Knowing how to identify a stink bug is your first step to controlling it.
WHAT DO stink bugs LOOK LIKE?
Stink bugs are described in several different ways. They are characterized as both “large, oval-shaped insects” and “shield-shaped insects.” Adult stink bugs can reach almost 2 cm in length. They are nearly as wide as they are long. Their legs extend from the sides, so this makes the adult bugs appear even larger. The brown marmorated stink bug is a brownish stink bug. It has lighter bands on the antennae and darker bands on the wings.
Adult stink bugs are good fliers and fold their wings on top of their body when they land. Nymphs do not have fully developed wings. The wings appear when the nymph becomes an adult. Fully developed wings are a way to identify adult stink bugs.
Immature stink bugs, called nymphs, are very tiny when they hatch from their eggs. Nymphs of the brown marmorated stink bug are yellow and red. As they grow, the yellow fades to white. They have bright red eyes during the nymph stage of their life cycle. The nymphs molt or shed their skin five times. Each time a stink bug nymph molts, it becomes larger. By the last molt, the nymphs are almost as large as adult stink bugs.
Brown marmorated stink bugs mate and create up to 3 generations per year depending on their habitat. Cooler zones see one generation per year, while warmer areas are likely to see 2-3. Female stink bugs typically lay 20 to 30 eggs. Egg laying generally occurs from May through August. The eggs are light green, barrel-shaped, and are attached side-by-side on the underside of the host plant’s leaves in a mass. Eggs hatch four to five days later and the nymphs will begin to feed.
Stink bugs get their name from the unpleasant odor they produce when they’re threatened. It is thought that this odor helps protect the bugs against predators. The stink bugs produce the smelly chemical in a gland on their abdomen. Some species can actually spray the chemical several inches. The smell has often been compared to strong herbs and spices like cilantro and coriander.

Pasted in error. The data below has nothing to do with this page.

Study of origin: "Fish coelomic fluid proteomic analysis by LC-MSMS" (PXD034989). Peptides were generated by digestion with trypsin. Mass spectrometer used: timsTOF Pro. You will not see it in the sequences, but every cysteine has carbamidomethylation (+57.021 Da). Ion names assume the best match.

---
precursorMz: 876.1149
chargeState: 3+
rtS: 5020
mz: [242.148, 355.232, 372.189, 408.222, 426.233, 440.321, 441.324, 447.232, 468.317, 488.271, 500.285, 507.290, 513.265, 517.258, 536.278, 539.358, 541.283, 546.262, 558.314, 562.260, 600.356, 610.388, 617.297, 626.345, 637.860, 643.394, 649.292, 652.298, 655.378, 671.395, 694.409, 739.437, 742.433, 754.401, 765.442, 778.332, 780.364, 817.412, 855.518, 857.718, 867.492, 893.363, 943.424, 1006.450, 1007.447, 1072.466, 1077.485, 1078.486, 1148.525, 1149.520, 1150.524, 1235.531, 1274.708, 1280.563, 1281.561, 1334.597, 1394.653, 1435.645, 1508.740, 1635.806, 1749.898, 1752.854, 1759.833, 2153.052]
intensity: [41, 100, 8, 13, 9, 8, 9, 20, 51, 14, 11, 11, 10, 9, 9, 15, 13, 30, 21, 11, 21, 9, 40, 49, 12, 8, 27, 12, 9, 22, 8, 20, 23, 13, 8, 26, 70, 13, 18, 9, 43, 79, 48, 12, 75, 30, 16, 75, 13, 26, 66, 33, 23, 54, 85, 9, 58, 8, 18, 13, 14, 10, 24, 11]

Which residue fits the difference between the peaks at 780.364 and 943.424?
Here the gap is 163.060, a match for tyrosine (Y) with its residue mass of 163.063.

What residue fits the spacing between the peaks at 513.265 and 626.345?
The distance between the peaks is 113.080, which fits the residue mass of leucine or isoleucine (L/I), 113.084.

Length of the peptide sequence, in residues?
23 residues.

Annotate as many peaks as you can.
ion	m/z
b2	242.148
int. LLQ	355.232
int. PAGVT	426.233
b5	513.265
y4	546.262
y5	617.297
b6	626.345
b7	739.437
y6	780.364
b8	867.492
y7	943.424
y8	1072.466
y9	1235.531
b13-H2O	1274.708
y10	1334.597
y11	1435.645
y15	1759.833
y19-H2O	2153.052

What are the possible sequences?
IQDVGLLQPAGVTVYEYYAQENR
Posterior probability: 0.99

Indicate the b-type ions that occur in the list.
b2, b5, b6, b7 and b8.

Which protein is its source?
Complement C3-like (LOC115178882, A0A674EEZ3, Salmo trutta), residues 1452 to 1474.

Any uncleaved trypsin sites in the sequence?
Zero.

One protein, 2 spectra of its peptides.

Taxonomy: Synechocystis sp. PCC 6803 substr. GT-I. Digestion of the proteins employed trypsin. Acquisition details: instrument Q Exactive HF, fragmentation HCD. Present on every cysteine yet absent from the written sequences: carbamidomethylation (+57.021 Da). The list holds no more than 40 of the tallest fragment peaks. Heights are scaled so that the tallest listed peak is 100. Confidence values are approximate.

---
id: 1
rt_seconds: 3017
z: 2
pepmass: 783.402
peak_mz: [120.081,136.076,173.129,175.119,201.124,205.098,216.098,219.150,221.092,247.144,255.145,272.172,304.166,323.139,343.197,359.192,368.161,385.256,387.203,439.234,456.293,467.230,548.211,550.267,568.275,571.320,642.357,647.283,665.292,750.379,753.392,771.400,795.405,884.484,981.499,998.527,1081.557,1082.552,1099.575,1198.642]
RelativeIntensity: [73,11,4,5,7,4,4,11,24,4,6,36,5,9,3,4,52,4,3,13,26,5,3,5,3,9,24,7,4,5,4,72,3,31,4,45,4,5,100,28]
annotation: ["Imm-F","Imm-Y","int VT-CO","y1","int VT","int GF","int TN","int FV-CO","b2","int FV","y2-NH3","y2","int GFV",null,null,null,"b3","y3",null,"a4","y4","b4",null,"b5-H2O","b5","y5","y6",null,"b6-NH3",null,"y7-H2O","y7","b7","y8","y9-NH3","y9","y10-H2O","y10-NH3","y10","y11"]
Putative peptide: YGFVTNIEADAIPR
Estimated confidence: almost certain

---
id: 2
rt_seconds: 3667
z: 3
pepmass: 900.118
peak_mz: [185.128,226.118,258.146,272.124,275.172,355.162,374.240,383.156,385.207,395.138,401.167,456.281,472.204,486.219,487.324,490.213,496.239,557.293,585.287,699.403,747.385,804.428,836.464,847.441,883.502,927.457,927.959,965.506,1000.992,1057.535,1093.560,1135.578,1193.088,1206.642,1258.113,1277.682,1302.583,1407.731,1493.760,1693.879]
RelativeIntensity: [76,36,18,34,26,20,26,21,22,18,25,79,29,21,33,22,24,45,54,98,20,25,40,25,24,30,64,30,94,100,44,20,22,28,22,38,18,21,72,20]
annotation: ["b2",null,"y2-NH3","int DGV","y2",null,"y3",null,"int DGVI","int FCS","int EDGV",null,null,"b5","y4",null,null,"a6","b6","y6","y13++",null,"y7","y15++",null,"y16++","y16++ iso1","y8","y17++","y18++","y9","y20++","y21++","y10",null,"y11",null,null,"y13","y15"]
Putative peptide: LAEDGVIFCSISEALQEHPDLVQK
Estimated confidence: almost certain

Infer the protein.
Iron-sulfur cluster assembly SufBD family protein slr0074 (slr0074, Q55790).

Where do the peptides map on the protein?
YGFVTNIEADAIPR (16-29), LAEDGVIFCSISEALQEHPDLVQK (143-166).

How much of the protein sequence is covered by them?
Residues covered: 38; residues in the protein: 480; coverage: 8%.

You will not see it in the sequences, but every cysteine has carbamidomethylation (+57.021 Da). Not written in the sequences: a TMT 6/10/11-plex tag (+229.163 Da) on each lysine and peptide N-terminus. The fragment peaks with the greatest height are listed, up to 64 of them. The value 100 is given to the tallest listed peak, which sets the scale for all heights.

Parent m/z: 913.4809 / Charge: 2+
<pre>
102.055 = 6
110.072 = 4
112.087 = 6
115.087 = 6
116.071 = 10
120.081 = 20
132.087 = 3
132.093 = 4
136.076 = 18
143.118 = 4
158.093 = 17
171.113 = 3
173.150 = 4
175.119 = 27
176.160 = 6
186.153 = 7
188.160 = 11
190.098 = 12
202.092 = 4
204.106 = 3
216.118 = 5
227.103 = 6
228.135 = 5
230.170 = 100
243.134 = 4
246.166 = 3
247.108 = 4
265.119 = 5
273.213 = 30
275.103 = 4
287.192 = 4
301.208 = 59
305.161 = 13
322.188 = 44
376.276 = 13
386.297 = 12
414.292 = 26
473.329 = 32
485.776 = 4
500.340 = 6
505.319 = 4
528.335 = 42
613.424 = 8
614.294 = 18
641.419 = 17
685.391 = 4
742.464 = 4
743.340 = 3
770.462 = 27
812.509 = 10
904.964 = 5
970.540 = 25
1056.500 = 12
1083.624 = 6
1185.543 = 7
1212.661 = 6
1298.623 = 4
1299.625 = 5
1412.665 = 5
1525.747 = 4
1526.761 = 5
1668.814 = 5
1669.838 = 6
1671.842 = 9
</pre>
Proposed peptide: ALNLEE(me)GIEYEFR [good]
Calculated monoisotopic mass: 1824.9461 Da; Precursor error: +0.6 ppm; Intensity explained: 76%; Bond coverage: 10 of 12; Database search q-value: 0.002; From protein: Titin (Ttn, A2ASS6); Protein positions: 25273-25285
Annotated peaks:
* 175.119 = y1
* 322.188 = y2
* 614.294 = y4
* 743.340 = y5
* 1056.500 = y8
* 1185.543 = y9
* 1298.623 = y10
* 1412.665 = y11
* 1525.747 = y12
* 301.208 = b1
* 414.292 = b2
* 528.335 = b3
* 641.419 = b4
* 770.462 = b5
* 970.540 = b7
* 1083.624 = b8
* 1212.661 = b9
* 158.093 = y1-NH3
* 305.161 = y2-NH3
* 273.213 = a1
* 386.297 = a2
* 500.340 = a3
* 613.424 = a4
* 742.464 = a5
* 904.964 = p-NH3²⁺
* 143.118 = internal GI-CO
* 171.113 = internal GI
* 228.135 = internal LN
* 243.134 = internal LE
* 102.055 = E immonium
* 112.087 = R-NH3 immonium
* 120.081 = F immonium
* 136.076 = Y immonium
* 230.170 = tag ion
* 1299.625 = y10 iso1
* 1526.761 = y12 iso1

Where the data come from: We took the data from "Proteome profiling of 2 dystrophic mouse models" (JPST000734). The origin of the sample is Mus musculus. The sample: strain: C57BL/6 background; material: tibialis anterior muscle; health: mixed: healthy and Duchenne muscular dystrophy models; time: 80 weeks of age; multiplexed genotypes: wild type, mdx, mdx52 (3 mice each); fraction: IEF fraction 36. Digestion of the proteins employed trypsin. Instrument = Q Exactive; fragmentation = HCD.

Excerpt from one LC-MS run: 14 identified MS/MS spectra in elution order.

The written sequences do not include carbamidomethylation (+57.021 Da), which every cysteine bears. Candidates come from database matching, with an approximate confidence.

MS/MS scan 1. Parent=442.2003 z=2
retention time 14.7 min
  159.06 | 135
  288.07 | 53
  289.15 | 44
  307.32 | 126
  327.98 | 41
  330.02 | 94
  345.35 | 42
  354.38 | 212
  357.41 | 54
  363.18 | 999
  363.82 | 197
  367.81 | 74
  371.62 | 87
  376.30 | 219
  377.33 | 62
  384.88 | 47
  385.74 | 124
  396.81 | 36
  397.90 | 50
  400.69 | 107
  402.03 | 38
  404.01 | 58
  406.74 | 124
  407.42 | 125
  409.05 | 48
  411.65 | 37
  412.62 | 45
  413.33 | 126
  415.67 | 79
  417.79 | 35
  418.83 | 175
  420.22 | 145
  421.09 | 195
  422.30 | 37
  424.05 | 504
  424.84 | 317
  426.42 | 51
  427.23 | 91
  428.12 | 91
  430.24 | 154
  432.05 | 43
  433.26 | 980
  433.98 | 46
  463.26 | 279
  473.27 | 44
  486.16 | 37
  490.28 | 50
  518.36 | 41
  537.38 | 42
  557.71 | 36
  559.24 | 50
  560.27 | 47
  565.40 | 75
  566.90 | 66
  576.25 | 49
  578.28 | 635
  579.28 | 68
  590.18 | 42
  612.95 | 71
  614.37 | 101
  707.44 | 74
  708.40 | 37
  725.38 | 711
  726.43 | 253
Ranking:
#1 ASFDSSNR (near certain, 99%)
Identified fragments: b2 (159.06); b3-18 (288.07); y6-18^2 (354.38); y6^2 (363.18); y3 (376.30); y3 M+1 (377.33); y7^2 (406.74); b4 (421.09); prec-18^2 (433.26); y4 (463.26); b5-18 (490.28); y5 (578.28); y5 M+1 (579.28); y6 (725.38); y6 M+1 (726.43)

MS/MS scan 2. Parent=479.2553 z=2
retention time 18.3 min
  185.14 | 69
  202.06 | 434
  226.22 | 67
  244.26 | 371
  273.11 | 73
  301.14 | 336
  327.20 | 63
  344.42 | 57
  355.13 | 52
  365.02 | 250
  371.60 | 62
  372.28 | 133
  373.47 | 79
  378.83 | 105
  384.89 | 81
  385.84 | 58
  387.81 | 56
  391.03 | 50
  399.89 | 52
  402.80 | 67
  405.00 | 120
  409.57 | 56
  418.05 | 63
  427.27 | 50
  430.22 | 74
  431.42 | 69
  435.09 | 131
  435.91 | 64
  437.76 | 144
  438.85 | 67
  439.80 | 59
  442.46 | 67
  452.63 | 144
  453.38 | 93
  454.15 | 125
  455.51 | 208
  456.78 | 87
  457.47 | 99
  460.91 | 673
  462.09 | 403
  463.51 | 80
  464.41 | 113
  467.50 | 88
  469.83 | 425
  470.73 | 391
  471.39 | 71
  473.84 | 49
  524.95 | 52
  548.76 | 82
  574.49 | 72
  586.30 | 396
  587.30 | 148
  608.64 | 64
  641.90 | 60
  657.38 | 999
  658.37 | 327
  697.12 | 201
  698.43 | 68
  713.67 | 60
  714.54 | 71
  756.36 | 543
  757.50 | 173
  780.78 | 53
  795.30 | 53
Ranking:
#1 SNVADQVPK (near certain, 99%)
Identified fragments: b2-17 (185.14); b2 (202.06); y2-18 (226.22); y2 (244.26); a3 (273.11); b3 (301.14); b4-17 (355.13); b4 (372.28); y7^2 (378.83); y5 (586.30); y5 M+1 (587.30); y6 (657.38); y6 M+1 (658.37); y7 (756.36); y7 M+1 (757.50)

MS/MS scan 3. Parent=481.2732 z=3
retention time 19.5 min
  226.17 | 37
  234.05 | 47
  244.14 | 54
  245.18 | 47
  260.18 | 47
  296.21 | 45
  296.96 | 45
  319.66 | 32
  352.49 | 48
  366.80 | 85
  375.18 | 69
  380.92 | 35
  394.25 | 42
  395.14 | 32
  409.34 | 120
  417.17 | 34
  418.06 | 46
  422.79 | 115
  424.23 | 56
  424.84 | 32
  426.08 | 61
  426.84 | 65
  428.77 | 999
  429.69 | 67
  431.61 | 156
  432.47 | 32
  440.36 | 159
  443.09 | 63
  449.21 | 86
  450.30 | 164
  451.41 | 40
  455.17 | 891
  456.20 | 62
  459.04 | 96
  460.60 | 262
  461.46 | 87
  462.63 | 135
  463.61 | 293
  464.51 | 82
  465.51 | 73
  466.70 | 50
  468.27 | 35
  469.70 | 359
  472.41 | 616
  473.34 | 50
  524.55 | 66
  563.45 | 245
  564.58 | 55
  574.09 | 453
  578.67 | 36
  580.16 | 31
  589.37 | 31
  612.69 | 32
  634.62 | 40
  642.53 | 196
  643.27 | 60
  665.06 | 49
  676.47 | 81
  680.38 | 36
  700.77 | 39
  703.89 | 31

Interestingly, the composition of the odor is comprised of chemicals commonly used as food additives and is present in cilantro. This smell can linger for hours so, if possible, try to avoid stink bugs or carefully sweep or vacuum them up if they’ve entered your house. And don’t be tempted to add them to your guacamole.
Where do stink bugs live?
In general, adult stink bugs feed on fruits and nymphs feed on leaves, stems, and fruit. The life cycle of the brown marmorated stink bug generally involves mating, reproducing, and feeding from spring to late fall. Upon the onset of cold weather, stink bugs seek shelter to spend the winter in a dormant phase known as diapause.
Stink bugs search for overwintering sites in late fall before the weather conditions drastically change, leading them to seek out shelter in homes and other man-made buildings. They spend the winter hiding inside homes or businesses in Louisville, Shelbyville, Frankfort, Lexington, Southern Indiana, andusually in the walls, attic, or crawl space. However, entering into diapause may not be the complete end to their season of activity. If the weather warms up for a long enough period of time, indoor overwintering stink bugs might be misled into thinking it’s time to exit their diapause period and become active again. Stink bugs reemerge in early spring and become active. During warmer months, these pests can usually be found congregating on the sides of buildings.